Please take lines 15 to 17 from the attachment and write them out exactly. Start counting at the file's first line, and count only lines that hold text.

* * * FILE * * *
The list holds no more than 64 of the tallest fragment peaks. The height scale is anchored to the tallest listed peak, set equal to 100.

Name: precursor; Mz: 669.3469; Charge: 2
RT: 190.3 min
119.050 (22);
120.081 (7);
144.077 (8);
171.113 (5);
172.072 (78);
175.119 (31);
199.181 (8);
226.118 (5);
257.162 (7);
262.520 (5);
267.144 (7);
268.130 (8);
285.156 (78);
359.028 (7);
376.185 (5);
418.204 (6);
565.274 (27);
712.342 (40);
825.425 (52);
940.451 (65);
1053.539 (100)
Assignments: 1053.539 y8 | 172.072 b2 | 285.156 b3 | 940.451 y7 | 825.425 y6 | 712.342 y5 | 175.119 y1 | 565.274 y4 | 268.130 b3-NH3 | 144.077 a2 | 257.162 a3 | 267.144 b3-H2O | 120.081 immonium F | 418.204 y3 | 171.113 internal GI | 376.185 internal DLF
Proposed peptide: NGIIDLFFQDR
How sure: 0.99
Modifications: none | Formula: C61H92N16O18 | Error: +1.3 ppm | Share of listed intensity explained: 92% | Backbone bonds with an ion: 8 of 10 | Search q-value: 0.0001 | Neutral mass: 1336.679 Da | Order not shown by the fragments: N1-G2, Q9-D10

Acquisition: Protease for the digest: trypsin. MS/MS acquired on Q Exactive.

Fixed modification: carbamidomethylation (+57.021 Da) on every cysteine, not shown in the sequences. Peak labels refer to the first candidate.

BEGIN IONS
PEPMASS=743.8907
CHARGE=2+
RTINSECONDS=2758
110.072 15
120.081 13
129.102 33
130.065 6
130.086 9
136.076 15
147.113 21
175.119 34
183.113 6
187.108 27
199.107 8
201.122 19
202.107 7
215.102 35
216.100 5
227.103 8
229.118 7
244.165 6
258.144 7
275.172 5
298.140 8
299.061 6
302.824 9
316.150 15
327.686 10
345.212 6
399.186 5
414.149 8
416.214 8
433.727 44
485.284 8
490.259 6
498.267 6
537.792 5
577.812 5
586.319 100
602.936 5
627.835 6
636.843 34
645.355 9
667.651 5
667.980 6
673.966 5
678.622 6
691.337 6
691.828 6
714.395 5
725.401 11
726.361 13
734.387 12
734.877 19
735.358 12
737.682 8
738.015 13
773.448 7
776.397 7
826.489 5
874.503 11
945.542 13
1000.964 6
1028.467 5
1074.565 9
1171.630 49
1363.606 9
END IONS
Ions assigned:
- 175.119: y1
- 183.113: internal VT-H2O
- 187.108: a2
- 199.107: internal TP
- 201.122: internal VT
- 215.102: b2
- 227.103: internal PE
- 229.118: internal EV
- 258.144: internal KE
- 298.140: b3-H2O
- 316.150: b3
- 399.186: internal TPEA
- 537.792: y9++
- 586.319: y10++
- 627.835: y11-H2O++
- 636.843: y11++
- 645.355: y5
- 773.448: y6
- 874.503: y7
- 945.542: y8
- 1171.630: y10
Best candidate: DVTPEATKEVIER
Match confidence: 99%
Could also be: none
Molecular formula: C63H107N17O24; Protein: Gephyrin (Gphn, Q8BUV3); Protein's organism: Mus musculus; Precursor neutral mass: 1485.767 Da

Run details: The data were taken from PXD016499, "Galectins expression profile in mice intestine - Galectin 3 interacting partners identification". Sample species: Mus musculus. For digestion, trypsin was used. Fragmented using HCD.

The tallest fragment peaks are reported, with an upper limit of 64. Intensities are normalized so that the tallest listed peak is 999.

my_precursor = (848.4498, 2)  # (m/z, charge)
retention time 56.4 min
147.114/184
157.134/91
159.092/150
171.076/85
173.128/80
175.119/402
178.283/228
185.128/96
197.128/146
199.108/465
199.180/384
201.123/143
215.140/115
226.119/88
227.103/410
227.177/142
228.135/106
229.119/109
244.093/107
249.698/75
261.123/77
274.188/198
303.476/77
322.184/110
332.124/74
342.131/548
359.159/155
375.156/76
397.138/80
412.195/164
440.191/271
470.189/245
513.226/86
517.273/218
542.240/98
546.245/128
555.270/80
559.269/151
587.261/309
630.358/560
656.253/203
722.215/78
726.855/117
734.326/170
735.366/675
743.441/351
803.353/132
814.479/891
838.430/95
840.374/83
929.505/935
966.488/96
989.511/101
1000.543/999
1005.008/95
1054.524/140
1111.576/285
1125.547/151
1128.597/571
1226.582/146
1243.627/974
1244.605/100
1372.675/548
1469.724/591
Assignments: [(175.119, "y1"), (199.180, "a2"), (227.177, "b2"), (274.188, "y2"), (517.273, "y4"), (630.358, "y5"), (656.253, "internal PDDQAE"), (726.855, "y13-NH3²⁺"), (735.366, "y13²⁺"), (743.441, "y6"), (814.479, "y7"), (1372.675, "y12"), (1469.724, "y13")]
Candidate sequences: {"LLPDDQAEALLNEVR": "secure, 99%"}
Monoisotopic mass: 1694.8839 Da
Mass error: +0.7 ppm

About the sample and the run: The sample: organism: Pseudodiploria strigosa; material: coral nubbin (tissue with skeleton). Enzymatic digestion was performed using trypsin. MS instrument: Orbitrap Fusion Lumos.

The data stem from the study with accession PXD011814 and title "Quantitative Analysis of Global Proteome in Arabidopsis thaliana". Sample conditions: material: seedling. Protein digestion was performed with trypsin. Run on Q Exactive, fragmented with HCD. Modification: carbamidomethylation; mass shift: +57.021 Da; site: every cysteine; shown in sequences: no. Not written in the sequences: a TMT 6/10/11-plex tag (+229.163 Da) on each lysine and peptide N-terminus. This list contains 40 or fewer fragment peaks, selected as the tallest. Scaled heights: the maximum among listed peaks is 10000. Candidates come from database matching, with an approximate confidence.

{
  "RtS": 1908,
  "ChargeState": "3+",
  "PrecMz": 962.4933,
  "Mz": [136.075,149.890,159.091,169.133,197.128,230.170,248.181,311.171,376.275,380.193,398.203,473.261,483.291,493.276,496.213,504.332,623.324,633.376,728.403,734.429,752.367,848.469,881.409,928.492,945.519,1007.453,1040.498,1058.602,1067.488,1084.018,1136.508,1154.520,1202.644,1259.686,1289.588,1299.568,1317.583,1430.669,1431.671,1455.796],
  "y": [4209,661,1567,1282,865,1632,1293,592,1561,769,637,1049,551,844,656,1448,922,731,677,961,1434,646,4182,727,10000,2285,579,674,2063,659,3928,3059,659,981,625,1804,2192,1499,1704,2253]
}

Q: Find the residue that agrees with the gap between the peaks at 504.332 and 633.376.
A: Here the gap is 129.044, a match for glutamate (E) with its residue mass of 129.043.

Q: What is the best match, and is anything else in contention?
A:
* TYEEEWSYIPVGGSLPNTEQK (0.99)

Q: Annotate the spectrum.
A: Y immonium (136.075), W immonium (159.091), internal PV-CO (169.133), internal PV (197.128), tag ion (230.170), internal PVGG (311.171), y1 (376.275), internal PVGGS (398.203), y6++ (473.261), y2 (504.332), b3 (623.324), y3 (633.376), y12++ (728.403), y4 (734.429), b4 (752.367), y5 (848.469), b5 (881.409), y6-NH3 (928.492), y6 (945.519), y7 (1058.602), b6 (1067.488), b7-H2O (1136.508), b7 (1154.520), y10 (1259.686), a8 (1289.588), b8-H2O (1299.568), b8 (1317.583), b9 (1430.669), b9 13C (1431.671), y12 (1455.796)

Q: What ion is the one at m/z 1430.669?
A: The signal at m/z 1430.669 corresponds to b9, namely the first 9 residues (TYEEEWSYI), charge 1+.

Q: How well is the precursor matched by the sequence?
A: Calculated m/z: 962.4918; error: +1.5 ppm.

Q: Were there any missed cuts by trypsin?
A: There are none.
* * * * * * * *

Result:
268.130 (8);
285.156 (78);
359.028 (7);